Cain, A. (2004 August 04, Updated). Mercury: A Brief for the Binational Strategy Implementation Workgroup, Frequently Asked Questions about Mercury Fever Thermometers. Great Lakes Binational Strategy Implementation Workshop [On-line information]. Available online at http://www.epa.gov/glnpo/bnsdocs/hg/thermfaq.html through http://www.epa.gov.
(2004 May) NIAID Research on Thimerosal. NIAID Fact Sheet [On-line information]. Available online at http://www.niaid.nih.gov/factsheets/thimerosal.htm through http://www.niaid.nih.gov.
(2002 December 31). Consumer Update: Dental Amalgams. U.S. FDA, CDRH Consumer Information [On-line information]. Available online at http://www.fda.gov/cdrh/consumer/amalgams.html through http://www.fda.gov.
(2007 July 24). Sushi lovers cautioned over mercury levels in tuna. MedlinePlus from Reuters Health Information [On-line information]. Available online at http://www.nlm.nih.gov/medlineplus/news/fullstory_52573.html through http://www.nlm.nih.gov. Accessed on 8/12/07.
Preidt, R. (2007 June 14). Antiques Can Pose a Mercury Danger Today. MedlinePlus from HealthDay [On-line information]. Available online at http://www.nlm.nih.gov/medlineplus/news/fullstory_50928.html through http://www.nlm.nih.gov. Accessed on 8/12/07.
(2007 August 7). Mercury, Health Effects. Environmental Protection Agency [On-line information]. Available online at http://www.epa.gov/mercury/effects.htm through http://www.epa.gov. Accessed on 8/12/07.
Perez, E. (2006 December 6, Updated). Mercury. MedlinePlus Medical Encyclopedia [On-line information]. Available online at http://www.nlm.nih.gov/medlineplus/ency/article/002476.htm. Accessed on 8/12/07.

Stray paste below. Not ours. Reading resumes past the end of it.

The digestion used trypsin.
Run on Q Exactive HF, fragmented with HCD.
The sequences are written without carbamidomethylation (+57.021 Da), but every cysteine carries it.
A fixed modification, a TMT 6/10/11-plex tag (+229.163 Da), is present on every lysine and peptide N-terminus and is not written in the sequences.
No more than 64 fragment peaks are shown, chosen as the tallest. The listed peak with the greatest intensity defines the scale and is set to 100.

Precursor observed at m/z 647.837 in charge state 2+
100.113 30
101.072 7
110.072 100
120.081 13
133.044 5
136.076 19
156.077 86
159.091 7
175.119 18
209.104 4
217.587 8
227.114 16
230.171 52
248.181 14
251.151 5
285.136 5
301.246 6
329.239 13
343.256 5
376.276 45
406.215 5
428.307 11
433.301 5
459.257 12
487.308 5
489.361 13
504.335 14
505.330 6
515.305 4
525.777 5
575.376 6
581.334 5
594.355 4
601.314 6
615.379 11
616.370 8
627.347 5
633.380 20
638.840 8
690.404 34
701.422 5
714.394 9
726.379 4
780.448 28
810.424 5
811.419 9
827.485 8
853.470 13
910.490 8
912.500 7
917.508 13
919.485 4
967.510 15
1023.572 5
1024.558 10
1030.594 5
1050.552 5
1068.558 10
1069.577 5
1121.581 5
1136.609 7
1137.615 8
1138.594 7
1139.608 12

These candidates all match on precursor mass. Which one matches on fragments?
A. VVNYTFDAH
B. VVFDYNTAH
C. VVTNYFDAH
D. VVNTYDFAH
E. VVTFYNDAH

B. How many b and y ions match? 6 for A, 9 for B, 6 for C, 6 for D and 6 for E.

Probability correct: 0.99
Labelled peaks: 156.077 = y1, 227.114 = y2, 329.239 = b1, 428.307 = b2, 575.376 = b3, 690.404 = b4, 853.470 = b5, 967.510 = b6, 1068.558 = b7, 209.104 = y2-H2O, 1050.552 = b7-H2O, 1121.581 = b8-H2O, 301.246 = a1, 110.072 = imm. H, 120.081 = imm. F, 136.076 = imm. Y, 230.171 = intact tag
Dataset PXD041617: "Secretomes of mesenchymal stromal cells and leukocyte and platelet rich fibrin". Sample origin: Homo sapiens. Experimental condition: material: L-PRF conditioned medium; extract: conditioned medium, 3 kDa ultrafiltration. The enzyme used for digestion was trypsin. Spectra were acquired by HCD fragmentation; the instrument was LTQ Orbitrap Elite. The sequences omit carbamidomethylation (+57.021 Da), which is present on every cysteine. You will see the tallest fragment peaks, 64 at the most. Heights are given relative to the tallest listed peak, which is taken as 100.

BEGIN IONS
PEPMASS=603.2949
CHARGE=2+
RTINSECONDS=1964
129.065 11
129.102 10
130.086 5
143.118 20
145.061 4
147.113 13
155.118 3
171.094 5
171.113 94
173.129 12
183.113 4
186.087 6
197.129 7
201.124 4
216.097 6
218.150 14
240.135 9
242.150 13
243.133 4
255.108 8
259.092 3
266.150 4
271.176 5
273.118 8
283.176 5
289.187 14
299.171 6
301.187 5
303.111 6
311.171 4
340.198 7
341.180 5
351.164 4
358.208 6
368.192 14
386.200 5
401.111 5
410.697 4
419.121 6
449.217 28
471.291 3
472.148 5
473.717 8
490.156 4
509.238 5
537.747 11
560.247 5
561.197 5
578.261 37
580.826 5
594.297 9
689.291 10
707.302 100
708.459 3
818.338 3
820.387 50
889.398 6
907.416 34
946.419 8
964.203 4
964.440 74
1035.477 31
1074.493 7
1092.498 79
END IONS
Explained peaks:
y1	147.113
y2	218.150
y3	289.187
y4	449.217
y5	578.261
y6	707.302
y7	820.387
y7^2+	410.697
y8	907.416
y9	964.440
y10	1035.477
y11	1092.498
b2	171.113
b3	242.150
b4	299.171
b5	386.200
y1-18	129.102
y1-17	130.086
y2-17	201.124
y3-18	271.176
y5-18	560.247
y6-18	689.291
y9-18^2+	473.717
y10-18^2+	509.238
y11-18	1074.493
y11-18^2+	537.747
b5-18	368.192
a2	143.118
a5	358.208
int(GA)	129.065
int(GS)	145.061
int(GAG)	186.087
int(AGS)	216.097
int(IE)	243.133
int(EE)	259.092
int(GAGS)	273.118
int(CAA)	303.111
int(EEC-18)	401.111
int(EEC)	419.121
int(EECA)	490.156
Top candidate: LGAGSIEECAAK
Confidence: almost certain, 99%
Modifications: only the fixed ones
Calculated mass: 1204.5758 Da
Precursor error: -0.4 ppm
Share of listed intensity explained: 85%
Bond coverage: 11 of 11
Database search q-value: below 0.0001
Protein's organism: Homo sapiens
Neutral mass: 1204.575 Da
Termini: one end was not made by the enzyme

Perez, E. (2006 July 18 Updated). Methylmercury poisoning. MedlinePlus Medical Encyclopedia [On-line information]. Available online at http://www.nlm.nih.gov/medlineplus/ency/article/001651.htm. Accessed on 8/12/07.
Xue, F. et. al. (2007 March 12). Maternal Fish Consumption, Mercury Levels, and Risk of Preterm Delivery. Medscape from Environ Health Perspect. 2007;115(1):42-47. [On-line information]. Available online at http://www.medscape.com/viewarticle/553133 through http://www.medscape.com. Accessed on 8/12/07.
Clarke, W. and Dufour, D. R., Editors (2006). Contemporary Practice in Clinical Chemistry. AACC Press, Washington, DC. Pg 474.
Wu, A. (2006). Tietz Clinical Guide to Laboratory Tests, Fourth Edition. Saunders Elsevier, St. Louis, Missouri. Pp 722-724.
Tietz Textbook of Clinical Chemistry and Molecular Diagnostics Burtis CA, Ashwood ER, Bruns DE, eds. 4th edition, St. Louis: Elsevier Saunders; 2006.
Pagana, Kathleen D. & Pagana, Timothy J. (© 2007). Mosby's Diagnostic and Laboratory Test Reference, 8th Edition: Mosby, Inc., Saint Louis, MO.
Henry's Clinical Diagnosis and Management by Laboratory Methods. 21st ed. McPherson RA, Pincus MR, eds. Saunders Elsevier: 2007.
LaDuo, J. Occupational and Environmental Medicine, 2nd ed, 1997 Pp. 421-423.